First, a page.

- Division of Military and Naval Affairs Major General Raymond Shields
- Budget Director Robert Mujica (represented by designee Jesse Olczak)
- Office of General Services Commissioner RoAnn Destito
- Department of Environmental Conservation Commissioner Basil Seggos
- New York State Senate Appointee Robert Becker
- New York State Senate Appointee Thomas Butler
- New York State Assembly Appointee James R. Bass
- New York State Assembly Appointee Sergio Villaverde
The committee met on May 17 and again on May 24 and selected Sampson by an 8-0 vote, with one member absent for the vote.
New York is one of only a few states nationwide that does not have a state veterans cemetery. There are more than 737,000 veterans who call New York State home, and both veterans and their families have advocated for the establishment of a state veterans cemetery for many years. Until recently, state law mandated an administrative process that involved setting aside 15 years’ worth of perpetual care costs prior to moving forward with the site selection process. Earlier this year, Governor Cuomo reached an agreement with the legislature and signed a law streamlining this process and reducing unnecessary barriers to the establishment of a state veterans cemetery.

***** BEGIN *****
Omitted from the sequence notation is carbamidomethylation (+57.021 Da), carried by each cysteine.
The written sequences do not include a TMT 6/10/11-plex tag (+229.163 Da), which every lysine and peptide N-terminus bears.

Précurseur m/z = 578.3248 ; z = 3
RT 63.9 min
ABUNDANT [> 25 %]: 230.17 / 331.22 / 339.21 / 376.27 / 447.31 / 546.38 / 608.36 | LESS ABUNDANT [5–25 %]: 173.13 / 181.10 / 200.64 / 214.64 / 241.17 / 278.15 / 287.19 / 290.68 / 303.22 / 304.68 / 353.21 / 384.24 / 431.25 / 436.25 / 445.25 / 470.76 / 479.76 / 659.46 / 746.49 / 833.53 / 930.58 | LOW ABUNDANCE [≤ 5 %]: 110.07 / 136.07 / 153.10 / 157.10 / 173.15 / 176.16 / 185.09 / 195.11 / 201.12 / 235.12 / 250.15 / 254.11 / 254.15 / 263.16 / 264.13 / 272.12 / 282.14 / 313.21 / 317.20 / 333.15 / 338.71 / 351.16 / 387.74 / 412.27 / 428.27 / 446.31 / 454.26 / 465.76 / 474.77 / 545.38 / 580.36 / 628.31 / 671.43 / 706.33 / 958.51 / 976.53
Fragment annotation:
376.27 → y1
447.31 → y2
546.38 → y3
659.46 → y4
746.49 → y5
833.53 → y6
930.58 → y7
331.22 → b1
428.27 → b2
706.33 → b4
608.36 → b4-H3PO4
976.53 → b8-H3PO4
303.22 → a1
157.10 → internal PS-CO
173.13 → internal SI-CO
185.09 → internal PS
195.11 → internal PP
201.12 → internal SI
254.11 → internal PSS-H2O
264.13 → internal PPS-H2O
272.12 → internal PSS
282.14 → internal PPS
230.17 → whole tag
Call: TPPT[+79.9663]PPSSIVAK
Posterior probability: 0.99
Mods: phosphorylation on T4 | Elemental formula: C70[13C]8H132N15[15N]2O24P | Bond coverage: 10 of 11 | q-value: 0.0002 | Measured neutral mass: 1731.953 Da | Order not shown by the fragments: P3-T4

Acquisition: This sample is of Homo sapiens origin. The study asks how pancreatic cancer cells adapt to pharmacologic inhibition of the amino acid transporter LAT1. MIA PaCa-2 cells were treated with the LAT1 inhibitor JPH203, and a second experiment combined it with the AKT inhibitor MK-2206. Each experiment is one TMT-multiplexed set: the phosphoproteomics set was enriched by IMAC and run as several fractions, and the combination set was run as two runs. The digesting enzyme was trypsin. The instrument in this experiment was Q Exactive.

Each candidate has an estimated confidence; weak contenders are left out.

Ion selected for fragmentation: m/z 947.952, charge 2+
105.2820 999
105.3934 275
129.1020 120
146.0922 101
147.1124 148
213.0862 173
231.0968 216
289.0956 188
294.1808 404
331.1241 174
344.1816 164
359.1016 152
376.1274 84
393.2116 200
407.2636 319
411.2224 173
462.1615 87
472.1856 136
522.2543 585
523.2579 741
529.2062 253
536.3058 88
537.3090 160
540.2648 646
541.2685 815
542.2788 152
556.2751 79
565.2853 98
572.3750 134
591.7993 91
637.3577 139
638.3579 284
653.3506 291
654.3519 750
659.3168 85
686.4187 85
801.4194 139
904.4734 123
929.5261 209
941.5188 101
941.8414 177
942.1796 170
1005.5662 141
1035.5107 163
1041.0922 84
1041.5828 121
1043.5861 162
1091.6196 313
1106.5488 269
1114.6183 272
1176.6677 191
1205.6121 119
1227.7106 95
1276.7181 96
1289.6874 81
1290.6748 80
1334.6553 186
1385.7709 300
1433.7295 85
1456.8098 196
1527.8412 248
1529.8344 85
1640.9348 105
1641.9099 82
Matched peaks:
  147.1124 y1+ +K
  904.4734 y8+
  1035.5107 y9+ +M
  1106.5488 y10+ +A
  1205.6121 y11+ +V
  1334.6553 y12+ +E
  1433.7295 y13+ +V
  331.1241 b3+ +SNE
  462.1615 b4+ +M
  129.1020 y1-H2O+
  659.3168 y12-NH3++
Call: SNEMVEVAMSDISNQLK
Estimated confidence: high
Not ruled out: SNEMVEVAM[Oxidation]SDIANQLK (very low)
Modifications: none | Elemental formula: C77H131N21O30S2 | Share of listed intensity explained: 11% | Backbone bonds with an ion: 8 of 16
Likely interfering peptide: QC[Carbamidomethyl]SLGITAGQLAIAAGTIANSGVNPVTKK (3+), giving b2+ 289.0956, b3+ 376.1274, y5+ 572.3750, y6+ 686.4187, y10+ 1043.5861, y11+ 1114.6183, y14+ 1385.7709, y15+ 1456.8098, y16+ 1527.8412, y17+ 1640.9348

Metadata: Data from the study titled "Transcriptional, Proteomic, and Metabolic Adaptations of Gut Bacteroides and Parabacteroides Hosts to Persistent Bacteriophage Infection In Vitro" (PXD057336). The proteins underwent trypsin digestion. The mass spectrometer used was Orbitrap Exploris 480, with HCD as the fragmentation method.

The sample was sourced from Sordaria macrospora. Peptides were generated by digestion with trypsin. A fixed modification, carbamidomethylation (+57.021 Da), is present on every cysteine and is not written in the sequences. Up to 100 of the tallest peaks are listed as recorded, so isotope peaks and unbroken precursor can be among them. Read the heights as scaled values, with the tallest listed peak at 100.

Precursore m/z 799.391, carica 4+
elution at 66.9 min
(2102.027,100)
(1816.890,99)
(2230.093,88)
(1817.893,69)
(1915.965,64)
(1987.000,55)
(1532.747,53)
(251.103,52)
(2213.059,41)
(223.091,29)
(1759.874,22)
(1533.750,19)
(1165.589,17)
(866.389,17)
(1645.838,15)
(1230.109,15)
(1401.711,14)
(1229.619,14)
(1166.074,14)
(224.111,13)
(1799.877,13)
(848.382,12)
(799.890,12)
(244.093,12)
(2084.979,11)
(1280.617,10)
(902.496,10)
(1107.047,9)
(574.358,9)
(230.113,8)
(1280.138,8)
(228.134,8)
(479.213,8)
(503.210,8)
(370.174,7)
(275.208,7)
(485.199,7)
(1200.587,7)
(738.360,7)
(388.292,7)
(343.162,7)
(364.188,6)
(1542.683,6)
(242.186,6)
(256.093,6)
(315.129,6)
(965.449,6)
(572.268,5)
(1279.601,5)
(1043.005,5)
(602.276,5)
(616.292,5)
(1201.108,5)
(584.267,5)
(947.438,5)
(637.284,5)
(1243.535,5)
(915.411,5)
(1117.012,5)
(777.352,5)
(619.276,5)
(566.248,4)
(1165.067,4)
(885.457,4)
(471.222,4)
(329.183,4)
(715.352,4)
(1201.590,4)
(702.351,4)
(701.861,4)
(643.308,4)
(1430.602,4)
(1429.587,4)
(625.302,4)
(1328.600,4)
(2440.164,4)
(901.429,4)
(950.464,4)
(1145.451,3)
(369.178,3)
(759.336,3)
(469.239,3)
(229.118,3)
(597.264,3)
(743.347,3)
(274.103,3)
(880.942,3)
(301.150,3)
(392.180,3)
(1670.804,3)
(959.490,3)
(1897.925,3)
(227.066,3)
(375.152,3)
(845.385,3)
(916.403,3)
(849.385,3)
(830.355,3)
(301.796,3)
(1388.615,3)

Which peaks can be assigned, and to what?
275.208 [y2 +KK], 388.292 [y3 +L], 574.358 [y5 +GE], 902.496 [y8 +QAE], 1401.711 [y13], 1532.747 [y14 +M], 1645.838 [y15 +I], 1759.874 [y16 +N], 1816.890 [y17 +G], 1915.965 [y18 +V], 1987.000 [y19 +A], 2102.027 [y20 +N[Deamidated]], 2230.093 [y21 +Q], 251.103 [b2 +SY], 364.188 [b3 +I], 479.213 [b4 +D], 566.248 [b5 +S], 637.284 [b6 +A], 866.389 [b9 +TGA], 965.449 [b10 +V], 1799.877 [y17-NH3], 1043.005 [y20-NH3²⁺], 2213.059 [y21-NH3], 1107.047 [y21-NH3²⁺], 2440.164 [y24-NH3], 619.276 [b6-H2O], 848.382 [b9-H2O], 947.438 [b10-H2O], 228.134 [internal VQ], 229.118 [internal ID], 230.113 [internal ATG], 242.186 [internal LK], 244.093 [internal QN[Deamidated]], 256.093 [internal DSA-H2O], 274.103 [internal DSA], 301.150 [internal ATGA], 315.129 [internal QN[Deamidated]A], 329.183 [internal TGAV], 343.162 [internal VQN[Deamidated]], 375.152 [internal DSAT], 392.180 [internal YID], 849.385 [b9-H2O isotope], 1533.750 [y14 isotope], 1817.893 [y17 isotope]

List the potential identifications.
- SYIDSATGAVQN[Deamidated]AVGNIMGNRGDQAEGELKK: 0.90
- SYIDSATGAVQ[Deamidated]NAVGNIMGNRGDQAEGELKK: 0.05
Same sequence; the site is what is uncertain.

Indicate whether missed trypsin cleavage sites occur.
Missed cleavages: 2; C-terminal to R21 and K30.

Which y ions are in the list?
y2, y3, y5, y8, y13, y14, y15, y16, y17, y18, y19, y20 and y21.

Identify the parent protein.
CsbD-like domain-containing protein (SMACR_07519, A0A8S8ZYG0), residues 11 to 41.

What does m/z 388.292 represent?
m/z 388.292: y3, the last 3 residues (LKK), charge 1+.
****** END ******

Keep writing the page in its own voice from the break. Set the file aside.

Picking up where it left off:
The selection committee’s decision is the culmination of a search process that began in February with the issuance of a Request for Information to all local governments around the state, seeking responses from those that wished to have the first state veterans cemetery located in their jurisdiction. The Division of Veterans’ Services received 11 responses to the RFI, which were used to conduct a study and prepare a related report focused on the options available for New York’s first State Veterans Cemetery.